Monday, January 18, 2010

Just another day in Kabul

As I was sitting at my desk, writing a story on the new Afghan biometrics capability, my email notice messenger went off – Ding! Ding! Ding! Distracted from my story, I checked my email and saw the words: explosions, rocket fire, small arms fire, Kabul.

Random rocket attacks are fairly common occurrence in Kabul so I wasn’t immediately interested but in rapid succession, three more emails popped up – reports of suicide bombers at the minister of finance and justice were coming in. These buildings are just a few hundred meters away … and suddenly I was interested. I walked out to the main office where the TV was on - Al Jazeera reporters were on scene and had more details. A suicide bomber had attacked the presidential palace; a hotel was engulfed in flames and reports of suicide bombers loose in the city and green zone. The footage was shaky and unclear, but it conveyed the sense of confusion and distress felt by a city under attack.

To get a better view, we went onto the roof where we could hear the rapid gunfire and see the billows of smoke. The gun fire was steady and at times loud … it was difficult to tell exactly how far away. The Mongolian’s security forces stationed here were deployed to provide assistance and our commander pulled us of the roof. Back downstairs, the TV had updated news – a suicide bomber detonated himself at the gates of the presidential palace. After a few minutes, I decided to go back to my desk and try to do some more work. Not a minute later, I heard gunfire – this time louder, as we couldn’t hear it inside before. Suddenly the base loudspeaker, or giant voice, went off announcing that the base had to go to amber status – all personnel had to put their IBA on and report to the bunkers.

I grabbed my vest, helmet and of course, laptop. Anyone could tell we were a bunch of Public Affairs workers – all of us had laptops, camera’s, video cameras, notebooks etc. We crowded into the bunker, waiting for further direction. In a way it was extremely frustrating; most expressed the desire to do something … get outside and document what was happening, fight back, help out, anything but just sit there. Our chief, recognizing our frustration, told us that we’re doing exactly we would should be doing but I know if my co-workers felt anything close to what I did, it was a mix of frustration, anxiety and excitement. We were sitting there, talking about what we'd heard outside and on the news before we had to leave. MC2 Horvath helped lighten the mood with a few jokes and soon, everyone was joking and laughing, trying to keep the mood light, when BOOM, we heard another explosion.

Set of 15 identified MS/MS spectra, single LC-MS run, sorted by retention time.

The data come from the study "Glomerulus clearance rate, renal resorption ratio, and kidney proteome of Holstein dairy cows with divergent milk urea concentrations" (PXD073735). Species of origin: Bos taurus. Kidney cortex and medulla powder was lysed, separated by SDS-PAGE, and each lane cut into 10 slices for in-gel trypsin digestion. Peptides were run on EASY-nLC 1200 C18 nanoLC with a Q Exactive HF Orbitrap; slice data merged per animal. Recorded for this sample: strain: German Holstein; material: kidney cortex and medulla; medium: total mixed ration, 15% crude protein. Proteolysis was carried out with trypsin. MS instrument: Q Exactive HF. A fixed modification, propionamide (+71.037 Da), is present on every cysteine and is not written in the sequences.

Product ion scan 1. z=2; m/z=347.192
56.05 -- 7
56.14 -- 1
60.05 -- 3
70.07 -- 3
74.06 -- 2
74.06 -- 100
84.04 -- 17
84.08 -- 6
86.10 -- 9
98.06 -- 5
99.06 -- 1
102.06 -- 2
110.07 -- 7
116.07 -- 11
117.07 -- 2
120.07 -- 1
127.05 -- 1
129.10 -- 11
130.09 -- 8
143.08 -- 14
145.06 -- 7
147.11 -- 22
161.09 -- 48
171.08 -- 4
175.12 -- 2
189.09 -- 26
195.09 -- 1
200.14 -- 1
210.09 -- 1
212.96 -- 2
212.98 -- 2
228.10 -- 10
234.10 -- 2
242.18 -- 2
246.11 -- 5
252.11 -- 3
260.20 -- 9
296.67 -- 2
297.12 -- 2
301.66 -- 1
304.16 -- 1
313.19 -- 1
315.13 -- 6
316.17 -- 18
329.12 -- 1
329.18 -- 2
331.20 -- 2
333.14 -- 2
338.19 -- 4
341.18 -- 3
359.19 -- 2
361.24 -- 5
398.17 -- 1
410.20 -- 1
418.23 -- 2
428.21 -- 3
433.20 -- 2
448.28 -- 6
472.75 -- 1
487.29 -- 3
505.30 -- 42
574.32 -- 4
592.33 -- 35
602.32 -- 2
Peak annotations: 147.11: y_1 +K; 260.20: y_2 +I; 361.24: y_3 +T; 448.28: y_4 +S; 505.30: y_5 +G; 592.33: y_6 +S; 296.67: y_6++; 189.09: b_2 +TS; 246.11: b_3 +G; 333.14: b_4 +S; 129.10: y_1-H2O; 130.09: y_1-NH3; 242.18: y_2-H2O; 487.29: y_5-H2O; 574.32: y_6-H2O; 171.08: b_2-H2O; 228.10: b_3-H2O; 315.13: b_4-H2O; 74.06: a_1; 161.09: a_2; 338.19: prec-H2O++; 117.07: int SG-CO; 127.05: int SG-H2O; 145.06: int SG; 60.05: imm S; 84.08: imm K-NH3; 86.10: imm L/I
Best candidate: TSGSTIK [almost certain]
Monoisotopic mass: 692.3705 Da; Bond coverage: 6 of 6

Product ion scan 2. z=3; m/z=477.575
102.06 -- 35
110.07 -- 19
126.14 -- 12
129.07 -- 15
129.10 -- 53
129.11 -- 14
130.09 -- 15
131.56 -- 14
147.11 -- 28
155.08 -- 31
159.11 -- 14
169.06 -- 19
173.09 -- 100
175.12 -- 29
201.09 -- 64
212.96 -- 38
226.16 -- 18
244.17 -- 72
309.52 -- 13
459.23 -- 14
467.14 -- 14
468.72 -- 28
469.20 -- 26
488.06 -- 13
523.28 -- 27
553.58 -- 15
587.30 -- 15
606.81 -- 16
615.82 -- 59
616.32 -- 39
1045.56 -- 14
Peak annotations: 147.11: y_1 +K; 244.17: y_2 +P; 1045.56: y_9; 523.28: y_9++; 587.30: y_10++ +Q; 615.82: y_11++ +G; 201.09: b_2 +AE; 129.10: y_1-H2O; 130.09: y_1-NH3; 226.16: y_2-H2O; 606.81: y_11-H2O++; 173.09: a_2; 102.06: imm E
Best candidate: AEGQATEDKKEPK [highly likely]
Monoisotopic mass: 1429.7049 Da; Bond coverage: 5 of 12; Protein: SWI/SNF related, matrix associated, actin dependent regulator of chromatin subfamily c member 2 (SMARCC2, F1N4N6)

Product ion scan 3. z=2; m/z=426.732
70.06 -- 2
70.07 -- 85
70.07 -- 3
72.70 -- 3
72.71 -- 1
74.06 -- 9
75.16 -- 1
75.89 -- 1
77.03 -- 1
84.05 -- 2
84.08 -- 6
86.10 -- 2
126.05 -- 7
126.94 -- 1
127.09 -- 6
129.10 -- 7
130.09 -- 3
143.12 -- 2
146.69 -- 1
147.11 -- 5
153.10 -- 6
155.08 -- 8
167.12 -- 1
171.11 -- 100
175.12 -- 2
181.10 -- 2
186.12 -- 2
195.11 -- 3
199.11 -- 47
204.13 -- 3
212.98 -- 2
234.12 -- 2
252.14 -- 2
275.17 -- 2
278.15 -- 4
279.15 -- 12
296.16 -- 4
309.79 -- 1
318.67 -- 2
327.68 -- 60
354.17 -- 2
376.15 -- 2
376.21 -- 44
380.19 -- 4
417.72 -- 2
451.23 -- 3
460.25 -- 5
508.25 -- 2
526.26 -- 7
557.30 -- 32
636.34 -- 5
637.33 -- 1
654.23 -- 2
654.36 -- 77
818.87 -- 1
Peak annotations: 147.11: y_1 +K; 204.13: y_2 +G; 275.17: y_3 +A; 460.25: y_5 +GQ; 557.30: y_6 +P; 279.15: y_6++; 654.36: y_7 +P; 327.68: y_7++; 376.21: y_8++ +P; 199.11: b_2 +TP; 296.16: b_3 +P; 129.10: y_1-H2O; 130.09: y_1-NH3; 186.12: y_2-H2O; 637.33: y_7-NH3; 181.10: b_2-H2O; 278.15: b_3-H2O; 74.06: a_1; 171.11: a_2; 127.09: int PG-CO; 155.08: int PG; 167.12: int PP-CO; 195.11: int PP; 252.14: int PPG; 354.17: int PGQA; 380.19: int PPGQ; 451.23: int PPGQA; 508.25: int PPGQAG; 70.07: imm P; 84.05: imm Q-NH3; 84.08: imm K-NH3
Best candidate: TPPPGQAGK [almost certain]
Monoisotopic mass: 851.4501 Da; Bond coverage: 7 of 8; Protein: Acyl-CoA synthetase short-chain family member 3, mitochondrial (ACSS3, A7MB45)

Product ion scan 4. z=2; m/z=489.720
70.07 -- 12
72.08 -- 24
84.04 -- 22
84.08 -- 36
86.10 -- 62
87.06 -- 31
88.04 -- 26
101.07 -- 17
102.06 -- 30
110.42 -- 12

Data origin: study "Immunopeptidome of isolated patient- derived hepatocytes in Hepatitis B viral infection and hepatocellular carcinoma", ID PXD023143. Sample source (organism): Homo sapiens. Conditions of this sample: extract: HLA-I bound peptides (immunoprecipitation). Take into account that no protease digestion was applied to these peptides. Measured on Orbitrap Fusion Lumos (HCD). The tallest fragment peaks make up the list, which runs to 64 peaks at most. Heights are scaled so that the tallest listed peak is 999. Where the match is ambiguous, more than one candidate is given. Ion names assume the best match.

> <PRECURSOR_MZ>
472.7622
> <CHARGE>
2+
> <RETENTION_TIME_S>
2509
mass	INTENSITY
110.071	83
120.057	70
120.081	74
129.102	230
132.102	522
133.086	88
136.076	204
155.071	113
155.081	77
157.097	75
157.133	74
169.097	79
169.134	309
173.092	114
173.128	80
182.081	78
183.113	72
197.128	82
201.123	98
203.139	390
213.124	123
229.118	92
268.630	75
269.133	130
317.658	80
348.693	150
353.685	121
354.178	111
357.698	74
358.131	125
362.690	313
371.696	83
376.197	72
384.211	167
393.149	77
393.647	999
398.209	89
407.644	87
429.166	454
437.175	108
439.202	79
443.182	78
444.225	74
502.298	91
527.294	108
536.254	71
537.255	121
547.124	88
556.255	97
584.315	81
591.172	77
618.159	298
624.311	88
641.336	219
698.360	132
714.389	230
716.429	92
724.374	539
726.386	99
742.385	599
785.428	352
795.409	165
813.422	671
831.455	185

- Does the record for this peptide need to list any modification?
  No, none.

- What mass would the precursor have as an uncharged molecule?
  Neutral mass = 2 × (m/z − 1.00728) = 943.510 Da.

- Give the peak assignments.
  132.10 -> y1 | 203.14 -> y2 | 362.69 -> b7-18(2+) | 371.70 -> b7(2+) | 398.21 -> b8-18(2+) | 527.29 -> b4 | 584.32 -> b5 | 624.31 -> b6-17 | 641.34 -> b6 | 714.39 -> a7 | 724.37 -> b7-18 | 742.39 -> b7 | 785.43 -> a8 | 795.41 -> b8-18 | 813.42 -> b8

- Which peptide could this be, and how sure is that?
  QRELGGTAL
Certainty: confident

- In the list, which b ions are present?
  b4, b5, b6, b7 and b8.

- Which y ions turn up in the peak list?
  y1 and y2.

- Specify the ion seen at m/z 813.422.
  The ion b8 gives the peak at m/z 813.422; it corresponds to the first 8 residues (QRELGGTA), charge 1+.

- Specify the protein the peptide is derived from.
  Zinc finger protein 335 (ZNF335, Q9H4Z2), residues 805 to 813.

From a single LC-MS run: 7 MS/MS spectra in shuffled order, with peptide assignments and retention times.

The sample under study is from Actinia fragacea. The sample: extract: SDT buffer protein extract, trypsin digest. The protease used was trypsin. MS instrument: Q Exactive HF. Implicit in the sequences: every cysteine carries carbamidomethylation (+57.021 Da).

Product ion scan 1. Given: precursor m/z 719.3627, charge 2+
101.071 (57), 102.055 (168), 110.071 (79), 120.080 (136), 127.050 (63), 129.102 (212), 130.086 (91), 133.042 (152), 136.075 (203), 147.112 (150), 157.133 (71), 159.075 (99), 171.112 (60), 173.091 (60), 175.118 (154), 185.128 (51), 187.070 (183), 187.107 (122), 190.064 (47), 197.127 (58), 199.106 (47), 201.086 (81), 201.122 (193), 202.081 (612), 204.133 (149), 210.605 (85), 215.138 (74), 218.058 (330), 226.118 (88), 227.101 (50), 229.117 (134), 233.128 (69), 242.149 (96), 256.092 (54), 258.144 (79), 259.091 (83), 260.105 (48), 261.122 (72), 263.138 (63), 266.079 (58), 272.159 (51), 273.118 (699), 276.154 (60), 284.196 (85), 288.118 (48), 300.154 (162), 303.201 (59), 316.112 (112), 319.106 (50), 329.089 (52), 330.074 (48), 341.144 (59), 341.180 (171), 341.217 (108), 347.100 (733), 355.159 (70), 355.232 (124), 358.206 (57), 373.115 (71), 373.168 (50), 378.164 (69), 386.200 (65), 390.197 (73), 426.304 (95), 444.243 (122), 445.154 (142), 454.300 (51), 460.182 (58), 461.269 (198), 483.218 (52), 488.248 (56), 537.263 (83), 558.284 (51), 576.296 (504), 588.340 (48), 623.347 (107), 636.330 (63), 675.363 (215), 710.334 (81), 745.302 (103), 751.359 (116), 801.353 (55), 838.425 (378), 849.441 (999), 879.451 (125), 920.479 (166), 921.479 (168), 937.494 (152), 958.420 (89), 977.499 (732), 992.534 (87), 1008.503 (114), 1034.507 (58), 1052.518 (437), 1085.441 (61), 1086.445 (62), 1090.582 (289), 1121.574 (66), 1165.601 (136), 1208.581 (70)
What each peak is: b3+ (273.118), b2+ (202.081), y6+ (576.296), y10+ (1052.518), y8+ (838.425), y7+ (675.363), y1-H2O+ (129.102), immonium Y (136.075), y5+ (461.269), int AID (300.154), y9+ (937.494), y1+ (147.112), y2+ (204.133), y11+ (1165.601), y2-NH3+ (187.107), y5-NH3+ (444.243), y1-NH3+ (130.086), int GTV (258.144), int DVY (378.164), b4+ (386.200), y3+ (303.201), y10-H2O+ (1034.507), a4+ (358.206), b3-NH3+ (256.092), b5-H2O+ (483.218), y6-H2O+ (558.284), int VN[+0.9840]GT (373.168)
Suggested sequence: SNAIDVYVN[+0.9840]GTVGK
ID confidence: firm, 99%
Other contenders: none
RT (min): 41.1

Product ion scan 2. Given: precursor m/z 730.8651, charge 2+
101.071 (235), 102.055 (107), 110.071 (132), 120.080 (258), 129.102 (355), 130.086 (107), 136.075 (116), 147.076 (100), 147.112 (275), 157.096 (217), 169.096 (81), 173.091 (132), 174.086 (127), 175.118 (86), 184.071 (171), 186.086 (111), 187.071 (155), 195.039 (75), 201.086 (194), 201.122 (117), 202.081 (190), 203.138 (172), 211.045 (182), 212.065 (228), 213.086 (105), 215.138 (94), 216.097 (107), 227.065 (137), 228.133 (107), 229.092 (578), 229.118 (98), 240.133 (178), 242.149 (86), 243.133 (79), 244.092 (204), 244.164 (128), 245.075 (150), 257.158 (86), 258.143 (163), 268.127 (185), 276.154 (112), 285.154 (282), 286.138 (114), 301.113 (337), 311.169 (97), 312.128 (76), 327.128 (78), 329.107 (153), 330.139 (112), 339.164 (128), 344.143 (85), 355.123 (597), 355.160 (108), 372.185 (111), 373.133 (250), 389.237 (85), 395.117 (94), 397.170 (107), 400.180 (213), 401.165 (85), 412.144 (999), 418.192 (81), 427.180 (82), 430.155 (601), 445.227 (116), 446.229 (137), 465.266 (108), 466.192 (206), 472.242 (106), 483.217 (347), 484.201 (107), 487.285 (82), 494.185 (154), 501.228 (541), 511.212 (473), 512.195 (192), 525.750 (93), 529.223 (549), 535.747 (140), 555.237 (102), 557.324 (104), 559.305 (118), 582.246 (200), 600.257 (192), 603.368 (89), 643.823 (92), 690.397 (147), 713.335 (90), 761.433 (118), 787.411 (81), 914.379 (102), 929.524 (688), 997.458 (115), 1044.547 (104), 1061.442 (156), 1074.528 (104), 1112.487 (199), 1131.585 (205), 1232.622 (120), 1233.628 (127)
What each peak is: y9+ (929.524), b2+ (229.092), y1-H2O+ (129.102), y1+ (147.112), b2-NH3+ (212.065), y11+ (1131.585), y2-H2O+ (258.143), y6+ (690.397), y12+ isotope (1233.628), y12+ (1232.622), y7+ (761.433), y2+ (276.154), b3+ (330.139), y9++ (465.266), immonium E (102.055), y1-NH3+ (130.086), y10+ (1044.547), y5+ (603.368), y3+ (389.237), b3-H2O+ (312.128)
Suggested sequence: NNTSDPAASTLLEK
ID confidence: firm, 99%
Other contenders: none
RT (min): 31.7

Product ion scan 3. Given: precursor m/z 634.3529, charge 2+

After awhile, we got the clear to come out of the bunker since we were in a hardened facility, but had to stay inside; most of us gathered around the television or computers to see if there were news updates. Dozens of emails with details about the attack were coming in – buildings on fire, additional explosions, gun fights etc. The Taliban had already claimed responsibility and said their plan was to attack the ministries of finance and justice, central bank and presidential palace by sending out 20 suicide bombers – some of them were the explosions we were hearing.

I learned from my co-workers that it was exactly one year ago today that a 500 pound vehicle-borne improvised explosive device was detonated next to Camp Eggers, a reminder that while we’re in a fortified area, anything can happen. Today was also the day that Afghan President Hamid Karzai was to have sworn in 14 new cabinet members; I have to wonder if the attacks were a coincidence or not. It seems to have been a well-planned out assault, striking multiple locations within the city simultaneously, and even now, hours later, there is still the sound of explosions, sirens and helicopters overhead. As the excitement from the morning wore off, things in the office settled down and we slowly turned our minds to more ordinary things - if the dining facility was open and our work we still needed to finish - I heard one of my co-workers sum up the day with, “It’s just another morning in Kabul.”


  1. Sounds like my last trip to Iraq. Please be safe Sarah.

  2. Chris said it best. That sh** never stops. Remember to breathe during those events.